CINCINNATI (CN) - A baseball card collector claims in court that $300,000 worth of his collection went missing after a company failed to properly catalog the cards while repairing water damage to his home.
Walter C. Kuhlman sued Teasdale Fenton Carpet Cleaning and Restoration LLC, in Hamilton County Court of Common Pleas.
Kuhlman claims he hired Teasdale Fenton in May 2013, after returning home from Florida to find water damage and mold caused by a plumbing failure in a bathroom.
Kuhlman, an avid baseball card collector, claims a portion of his collection was removed by the company to allow room for the remediation process during what is commonly referred to as a "pack out."
He says that after this removal, he "visited the home on several occasions, and specifically checked within a closed armoire in a second-floor bedroom for the presence of several boxes of plaintiff's most valuable cards, including several complete sets of cards from various years in the 1950's and 1960's, as well as other miscellaneous cards of star players as well as cards of 'common' players from the era.
"During one visit to the home in early June, 2013, plaintiff checked in the armoire, and discovered that the prized baseball cards were missing. He also discovered that a box of memorabilia from his service in the U.S. Army during Vietnam had gone missing."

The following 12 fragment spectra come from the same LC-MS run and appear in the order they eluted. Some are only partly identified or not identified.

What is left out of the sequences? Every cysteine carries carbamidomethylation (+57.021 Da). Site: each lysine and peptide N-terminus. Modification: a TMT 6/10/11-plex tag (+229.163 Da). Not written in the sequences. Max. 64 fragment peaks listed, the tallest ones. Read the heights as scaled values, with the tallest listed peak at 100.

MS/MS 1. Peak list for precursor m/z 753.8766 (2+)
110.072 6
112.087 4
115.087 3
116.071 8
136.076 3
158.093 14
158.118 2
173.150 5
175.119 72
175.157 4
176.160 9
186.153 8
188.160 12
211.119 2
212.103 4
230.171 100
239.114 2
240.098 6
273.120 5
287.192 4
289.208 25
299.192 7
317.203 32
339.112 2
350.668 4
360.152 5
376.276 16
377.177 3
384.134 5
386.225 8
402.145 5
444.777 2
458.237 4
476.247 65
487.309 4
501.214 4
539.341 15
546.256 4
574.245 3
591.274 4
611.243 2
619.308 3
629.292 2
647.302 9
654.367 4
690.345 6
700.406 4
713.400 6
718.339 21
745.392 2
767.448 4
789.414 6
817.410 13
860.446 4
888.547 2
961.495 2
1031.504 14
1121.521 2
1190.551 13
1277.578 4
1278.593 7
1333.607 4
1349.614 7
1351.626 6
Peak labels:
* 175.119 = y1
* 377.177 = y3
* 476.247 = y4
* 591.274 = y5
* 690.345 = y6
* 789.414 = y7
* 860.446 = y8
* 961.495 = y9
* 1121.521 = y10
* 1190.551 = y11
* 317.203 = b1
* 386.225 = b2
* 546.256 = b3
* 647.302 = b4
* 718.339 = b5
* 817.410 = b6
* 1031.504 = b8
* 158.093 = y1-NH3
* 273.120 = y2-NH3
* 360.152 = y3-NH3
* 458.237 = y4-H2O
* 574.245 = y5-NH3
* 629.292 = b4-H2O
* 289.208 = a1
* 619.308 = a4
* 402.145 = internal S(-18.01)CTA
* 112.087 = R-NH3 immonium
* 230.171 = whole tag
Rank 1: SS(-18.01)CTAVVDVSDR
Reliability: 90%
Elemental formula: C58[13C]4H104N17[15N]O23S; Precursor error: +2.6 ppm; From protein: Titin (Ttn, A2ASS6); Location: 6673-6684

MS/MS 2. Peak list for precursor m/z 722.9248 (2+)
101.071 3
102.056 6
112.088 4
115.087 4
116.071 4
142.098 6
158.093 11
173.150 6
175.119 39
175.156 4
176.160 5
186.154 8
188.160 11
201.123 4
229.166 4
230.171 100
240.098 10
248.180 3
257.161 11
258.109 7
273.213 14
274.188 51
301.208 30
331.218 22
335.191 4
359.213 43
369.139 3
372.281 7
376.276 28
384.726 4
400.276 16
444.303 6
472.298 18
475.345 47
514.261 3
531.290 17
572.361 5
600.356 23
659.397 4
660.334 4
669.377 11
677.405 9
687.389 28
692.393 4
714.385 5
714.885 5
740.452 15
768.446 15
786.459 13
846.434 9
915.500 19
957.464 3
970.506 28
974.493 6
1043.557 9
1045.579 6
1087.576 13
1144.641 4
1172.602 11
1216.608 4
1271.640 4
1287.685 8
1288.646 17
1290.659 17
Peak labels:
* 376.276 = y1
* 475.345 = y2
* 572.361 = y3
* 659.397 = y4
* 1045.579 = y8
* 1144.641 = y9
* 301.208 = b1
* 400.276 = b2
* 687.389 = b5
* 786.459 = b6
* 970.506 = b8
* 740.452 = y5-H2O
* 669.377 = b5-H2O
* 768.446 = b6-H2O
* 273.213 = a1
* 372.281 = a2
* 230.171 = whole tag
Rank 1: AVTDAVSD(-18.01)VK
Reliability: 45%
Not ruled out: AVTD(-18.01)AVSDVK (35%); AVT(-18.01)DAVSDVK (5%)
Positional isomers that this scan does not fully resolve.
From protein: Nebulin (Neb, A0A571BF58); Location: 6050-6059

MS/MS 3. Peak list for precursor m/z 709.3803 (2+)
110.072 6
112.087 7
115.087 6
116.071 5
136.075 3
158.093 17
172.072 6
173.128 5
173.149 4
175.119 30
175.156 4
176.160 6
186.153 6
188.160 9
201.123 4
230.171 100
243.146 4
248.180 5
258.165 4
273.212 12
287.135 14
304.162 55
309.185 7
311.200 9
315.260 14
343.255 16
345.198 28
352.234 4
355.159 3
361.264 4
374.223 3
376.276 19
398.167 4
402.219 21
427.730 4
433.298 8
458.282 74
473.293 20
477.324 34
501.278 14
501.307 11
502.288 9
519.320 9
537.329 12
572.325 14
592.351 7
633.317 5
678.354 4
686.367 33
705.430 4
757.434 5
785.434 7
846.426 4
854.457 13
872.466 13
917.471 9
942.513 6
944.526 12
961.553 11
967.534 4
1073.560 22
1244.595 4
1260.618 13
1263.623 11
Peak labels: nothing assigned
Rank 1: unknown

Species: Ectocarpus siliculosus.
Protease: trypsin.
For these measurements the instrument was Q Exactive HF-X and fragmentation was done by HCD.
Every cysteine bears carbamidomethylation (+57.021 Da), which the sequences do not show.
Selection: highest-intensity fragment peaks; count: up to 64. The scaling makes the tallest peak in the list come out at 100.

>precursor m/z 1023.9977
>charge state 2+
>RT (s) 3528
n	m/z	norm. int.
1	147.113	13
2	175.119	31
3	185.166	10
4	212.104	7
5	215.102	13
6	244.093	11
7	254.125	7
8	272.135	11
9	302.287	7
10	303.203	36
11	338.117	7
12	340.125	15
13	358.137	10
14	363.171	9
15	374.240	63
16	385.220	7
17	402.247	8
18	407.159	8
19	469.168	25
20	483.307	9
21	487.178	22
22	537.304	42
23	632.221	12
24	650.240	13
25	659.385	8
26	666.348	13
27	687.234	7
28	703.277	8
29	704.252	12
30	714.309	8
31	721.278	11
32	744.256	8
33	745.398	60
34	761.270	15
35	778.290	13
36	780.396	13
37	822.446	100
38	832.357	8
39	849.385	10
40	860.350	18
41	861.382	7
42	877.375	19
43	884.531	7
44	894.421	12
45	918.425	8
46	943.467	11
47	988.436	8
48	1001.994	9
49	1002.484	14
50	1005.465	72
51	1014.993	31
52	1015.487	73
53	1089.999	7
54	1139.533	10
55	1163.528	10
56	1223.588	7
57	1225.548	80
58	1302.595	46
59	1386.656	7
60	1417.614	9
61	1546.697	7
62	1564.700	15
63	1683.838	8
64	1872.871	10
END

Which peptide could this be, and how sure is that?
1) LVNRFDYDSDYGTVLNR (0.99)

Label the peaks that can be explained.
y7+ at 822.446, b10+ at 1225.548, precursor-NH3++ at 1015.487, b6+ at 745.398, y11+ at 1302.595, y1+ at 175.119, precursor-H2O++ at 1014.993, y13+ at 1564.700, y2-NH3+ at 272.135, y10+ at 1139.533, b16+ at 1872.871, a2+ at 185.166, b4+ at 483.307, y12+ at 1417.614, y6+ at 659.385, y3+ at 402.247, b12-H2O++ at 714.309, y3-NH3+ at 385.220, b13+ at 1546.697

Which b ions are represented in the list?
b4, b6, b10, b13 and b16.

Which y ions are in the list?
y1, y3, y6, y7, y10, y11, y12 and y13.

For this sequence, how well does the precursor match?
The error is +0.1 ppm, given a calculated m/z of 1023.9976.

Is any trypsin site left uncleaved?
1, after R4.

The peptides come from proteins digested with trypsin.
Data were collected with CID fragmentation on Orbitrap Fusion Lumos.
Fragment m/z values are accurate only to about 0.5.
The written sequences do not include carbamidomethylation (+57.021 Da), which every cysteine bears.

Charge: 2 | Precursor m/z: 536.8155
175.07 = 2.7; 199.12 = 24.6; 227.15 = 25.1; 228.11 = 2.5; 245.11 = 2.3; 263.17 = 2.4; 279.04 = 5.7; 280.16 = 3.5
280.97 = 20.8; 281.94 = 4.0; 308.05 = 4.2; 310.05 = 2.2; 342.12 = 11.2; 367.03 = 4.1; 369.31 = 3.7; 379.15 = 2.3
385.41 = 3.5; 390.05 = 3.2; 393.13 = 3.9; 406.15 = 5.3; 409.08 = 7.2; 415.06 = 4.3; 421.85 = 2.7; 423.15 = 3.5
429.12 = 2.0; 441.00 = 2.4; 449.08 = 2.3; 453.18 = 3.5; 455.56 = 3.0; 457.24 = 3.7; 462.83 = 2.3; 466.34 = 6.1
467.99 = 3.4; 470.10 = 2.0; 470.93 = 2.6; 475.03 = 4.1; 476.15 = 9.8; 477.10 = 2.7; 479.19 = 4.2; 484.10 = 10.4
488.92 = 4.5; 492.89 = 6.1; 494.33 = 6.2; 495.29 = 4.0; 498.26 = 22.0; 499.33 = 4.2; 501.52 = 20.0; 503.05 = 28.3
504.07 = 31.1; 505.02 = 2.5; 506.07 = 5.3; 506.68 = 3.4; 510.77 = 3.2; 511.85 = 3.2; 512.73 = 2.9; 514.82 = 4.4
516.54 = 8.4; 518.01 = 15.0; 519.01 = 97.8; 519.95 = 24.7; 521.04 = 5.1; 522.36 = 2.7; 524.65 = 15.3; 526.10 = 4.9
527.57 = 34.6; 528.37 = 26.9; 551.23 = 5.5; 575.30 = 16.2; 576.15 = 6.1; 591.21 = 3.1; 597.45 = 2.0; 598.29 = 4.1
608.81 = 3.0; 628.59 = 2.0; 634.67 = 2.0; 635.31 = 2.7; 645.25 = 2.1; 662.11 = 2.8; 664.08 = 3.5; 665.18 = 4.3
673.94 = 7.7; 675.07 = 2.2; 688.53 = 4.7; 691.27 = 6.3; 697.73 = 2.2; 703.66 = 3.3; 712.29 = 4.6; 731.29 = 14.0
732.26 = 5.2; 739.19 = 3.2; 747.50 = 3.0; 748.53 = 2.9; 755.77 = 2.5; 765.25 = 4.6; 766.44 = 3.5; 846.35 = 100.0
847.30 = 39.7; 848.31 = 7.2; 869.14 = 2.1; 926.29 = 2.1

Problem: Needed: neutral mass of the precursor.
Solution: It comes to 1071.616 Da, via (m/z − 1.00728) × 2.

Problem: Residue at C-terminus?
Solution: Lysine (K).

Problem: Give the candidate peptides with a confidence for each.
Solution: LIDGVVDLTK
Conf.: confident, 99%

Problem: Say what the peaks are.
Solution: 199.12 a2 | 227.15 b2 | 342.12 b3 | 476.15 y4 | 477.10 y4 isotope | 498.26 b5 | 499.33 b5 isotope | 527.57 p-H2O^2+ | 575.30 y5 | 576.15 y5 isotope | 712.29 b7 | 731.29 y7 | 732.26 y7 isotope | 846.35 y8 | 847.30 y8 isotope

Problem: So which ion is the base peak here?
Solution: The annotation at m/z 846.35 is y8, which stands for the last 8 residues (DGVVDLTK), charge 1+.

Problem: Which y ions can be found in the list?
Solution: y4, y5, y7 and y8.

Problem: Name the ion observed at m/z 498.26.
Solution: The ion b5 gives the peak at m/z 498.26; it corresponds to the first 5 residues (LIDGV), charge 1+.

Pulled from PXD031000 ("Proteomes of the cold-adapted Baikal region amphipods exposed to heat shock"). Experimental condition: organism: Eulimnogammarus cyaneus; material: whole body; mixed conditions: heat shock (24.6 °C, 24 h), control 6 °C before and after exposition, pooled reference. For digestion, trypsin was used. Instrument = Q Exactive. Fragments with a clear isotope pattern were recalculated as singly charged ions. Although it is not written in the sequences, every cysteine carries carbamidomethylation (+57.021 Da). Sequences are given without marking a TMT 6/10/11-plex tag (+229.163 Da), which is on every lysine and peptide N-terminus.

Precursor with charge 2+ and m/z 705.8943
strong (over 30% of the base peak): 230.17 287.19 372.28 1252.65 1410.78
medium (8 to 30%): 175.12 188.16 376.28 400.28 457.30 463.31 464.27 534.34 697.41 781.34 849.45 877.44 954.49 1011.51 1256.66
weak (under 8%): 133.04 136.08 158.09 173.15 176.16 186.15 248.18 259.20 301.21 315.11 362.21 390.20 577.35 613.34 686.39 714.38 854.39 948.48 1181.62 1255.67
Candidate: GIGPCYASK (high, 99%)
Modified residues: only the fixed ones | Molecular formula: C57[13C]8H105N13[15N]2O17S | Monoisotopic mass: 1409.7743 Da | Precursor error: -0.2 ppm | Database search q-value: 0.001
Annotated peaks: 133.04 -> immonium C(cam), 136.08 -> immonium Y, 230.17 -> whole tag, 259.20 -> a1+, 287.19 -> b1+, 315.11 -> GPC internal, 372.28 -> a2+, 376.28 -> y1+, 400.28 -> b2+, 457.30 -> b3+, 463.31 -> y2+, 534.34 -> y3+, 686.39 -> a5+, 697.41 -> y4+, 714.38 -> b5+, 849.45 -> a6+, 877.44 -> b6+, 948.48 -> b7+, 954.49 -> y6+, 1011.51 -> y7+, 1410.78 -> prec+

Kuhlman says he talked to Teasdale Fenton's project manager, who told him that the cards and memorabilia had been removed by the employees assigned to Kuhlman's home in a "second pack out," and that he would find out their location shortly.
Weeks later, Kuhlman says, he still had not received an answer from the project manager, who would only speculate that the cards "had [to] be packed deep inside a POD storage unit."
The initial project manager was replaced after numerous delays in the remediation work, and when Kuhlman spoke to an employee on the crew, he was told "that there was no second pack out of the house, nor would it be common practice to do one. [The employee] had no explanation for why [the manager] had said there was a second pack out," according to the complaint.
Kuhlman says his baseball card collection "numbered in the tens of thousands if not hundreds of thousands of cards." Kuhlman's attorney told Courthouse News that the value of the missing cards is about $300,000.
Kuhlman seeks compensatory and punitive damages for breach of contract, negligence and conversion.
He is represented by Jason Kuhlman with the Law Offices of Benjamin Dusing in Covington, Ky.